While movies about US military incursions in the Middle East may be welcome in terms of making sense of it all, audiences don’t actually want to end up there themselves. Which is sometimes a matter of confusion in filmmaker minds, as they convey war in Iraq on screen less as dramatic revelation, than stomach churning, real time traumatic stress syndrome virtual combat experiences.
Such is the case in the extreme with Green Zone, not to be confused with environmental concerns – or rather very much the ecological opposite. And which feels less like a war zone than the epicenter of an earthquake. Or let’s say, a camera that seems like it’s being tossed around during a football game, for the duration.
Matt Damon is Roy Miller in Green Zone, an army officer assigned to ferret out those alleged weapons of mass destruction from the rubble, following the US invasion of Iraq, in order to justify the military assault and occupation after the fact. With shady when not sadistic CIA operatives and interrogators running interference, pressure from unscrupulous suits in DC, and woefully bad leads pointing to toilet factories and abandoned sheds covered in decade old pigeon droppings, Miller begins to suspect covert shenanigans and a politically orchestrated con job.
There’s also a pestering Wall Street journalist (Amy Ryan) on the sidelines who is hunting for her own scoop connected to the situation at hand. And she’s less interested in the truth than a potential Pulitzer, while eagerly spoon-fed unconfirmed tips like a courtroom stenographer, from a secret, possibly fictitious insider source with the ironically colonialist code name, Magellan. Speaking of ironic names, did I mention Judith Miller? If Damon’s character is tagged with the same name, it could be a tongue in cheek suspect case of no coincidence.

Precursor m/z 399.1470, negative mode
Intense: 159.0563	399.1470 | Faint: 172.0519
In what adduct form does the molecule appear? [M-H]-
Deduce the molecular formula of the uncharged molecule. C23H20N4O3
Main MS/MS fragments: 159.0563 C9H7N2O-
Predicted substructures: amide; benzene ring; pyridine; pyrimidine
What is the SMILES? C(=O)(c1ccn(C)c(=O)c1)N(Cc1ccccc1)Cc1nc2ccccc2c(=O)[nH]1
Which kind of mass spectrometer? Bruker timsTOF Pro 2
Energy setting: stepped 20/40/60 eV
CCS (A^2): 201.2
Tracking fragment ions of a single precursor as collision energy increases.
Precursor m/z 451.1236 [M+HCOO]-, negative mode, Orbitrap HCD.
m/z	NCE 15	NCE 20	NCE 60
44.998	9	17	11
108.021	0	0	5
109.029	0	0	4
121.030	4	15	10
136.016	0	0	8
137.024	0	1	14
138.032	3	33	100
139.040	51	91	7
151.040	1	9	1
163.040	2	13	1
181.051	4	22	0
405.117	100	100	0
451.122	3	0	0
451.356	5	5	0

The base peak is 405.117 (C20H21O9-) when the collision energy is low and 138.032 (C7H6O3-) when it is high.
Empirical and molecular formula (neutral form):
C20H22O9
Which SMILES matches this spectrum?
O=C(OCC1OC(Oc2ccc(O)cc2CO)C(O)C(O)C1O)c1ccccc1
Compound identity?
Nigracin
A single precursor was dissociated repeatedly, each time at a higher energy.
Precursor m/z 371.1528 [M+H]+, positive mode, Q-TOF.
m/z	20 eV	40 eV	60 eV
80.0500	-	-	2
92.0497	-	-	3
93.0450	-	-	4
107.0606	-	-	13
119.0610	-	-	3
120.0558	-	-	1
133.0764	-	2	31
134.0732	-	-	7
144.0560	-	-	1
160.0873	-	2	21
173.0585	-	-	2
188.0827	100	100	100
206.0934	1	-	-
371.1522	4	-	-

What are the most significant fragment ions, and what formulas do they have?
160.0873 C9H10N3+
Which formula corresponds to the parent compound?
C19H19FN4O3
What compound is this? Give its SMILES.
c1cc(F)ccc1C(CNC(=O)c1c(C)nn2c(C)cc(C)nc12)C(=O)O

Directed by Paul Greengrass (The Bourne Identity series), penned by Brian Helgeland (Cirque du Freak, A Knight’s Tale) and adapted from the bestseller novel Imperial Life in the Emerald City: Inside Iraq’s Green Zone by Indian-American Washington Post war correspondent Rajiv Chandrasekaran, the film is loosely based on the experiences of army chief warrant officer Richard (Monty) Gonzales. Whose Mobile Exploitation Team was sent in search of those WMDs during the 2003 Iraq invasion, and came up with nothing. The same can be said of this movie in more ways than one, which tends to toss aside any focus on current events or the historical record, for a dumbed down, grating generic cat and mouse thriller.
It’s as if the filmmakers figured that we already know the ending, so let’s just have some fun chasing down bad guys. Which when you think about it, is no laughing matter, considering the sobering statistics: Around 150,000 dead Iraqis, (plus another 500,000 due to other reasons such as lawlessness, health issues) over 4280 US military deaths and 30,182 wounded, many veterans with brain injuries, and an estimated 18 soldier and vet suicides per day.
About 300,000 soldiers suffer from depression or PTSD, according to a 2008 Rand Corporation study.
“Of the more than 30,000 suicides in this country (USA) each year, fully 20 percent of them are acts by veterans,” said VA Secretary Eric Shinseki at a VA-sponsored suicide prevention conference in January. “That means on average 18 veterans commit suicide each day. Five of those veterans are under our care at VA.”
Green Zone: Audience seat belts are a must and a few aspirins on hand wouldn’t be a bad idea either.